AFTER a summer where the joys of eating out were taken away from us, cafes, pubs and restaurants are slowly but surely returning to some semblance of normal.
Our local eateries have worked hard and swiftly to get things up and running to provide the best service they can while adhering to the ever-changing guidelines.
Last week, we finally took the plunge and decided to get back out and enjoy a meal at The Engine Room in Eighton Banks.
Okay, it’s not technically Washington but it’s close enough and well within walking distance for those living in the west of the town.
Still unsure how to go about eating out – do we book, can we just turn up, do we need masks?…the questions were endless – we looked for a website and found there isn’t one, while the pub’s Facebook page isn’t too active so we picked up the phone and managed to secure a table a few hours later.
The Engine Room is billed as a ‘gastropub’ but we weren’t sure if we’d be met with limited menu, or how any of it would work. But we needn’t have worried.
On arrival, there is a book to leave your contact details along with a hand sanitising station and inside the tables are well spaced. It was a Friday afternoon and pleasantly busy – enough to have a nice buzz about it but not enough for any concern about getting too close to anyone.
Shown to our table we were handed our menus and discovered the whole range was on offer. From light lunches and sandwiches to salads, big meals and a kids menu, it was all there.
We started with beef chilli-topped nachos with salsa and sour cream (£6.45) and the classic prawn cocktail (£5.95).
The food arrived quickly. The prawn cocktail looked every inch the classic with a thinly sliced lettuce, piles of prawns, Marie Rose sauce, a wedge of lettuce, slice of egg and a slice of buttered brown bread.
It was very good. The sauce was thick and tangy and there was a lot of prawns – it’s definitely one of the best I’ve had.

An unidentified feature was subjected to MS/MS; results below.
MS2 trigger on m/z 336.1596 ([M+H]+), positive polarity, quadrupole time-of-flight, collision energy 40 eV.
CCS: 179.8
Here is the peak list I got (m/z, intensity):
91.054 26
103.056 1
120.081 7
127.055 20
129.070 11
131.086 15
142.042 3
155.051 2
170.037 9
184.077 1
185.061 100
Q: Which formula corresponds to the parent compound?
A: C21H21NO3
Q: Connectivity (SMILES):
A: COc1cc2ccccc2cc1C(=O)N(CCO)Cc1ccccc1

The nachos, however, were something else. Topped with loads of cheese, the chilli was gorgeous – not at all hot in flavour – while the salsa had a lovely crisp and sweet flavour.
It was so delicious that if it was made in a larger bowl and packaged as a main course, I’d be in there at least once a week for it.
We were quite full before we’d even tried the mains, which arrived within five minutes of our starter plates being taken away.
After much contemplation we’d opted for the mince with a leek and herb dumpling served with mashed potato, vegetables and gravy (9.95) and the chicken parmo with béchamel sauce, skinny fries and mixed leaf salad (£11.95).
Keen to try the hand cut chips (£2.95), we also added a side portion to our order just to see what they were like.
The plates arrived piled high with stunning home-cooked food – and it quickly became apparent we didn’t need those extra chips!
The mince and dumplings is served in a large bowl, the dumpling covering a huge stack of tasty mince and onions, with a nice slab of mash and big pile of mixed veg – carrots, cabbage and peas – served on a plate with a gravy boat on the side.
It was fantastic. The dumpling was lovely and tasty with a slightly crispy top and softer inside. The mash was gorgeous, the veg was perfectly cooked and very fresh and there was simply loads of it.
More like a breaded chicken breast than the kebab shop favourite was the house parmo, available with Napoli or bechamel sauce. We went bechamel and neither the topping, crunchy exterior nor side of skinny fries disappointed, but while the chicken breast was cooked to perfection the lack of seasoning left something to be desired.
The chips were also fantastic but sadly they were a bit neglected, only because we couldn’t even finish the mains put in front of us.
The Engine Room is most certainly worth a visit. If you enjoy large portions of great, home-cooked food in a friendly, homely pub environment, this is the place for you. The prices are good, the quality is brilliant and the portions are incredible value for money.
You certainly won’t leave hungry.
*This article originally appeared in Issue 5 of Washington Way magazine. Prices correct as of August 2020.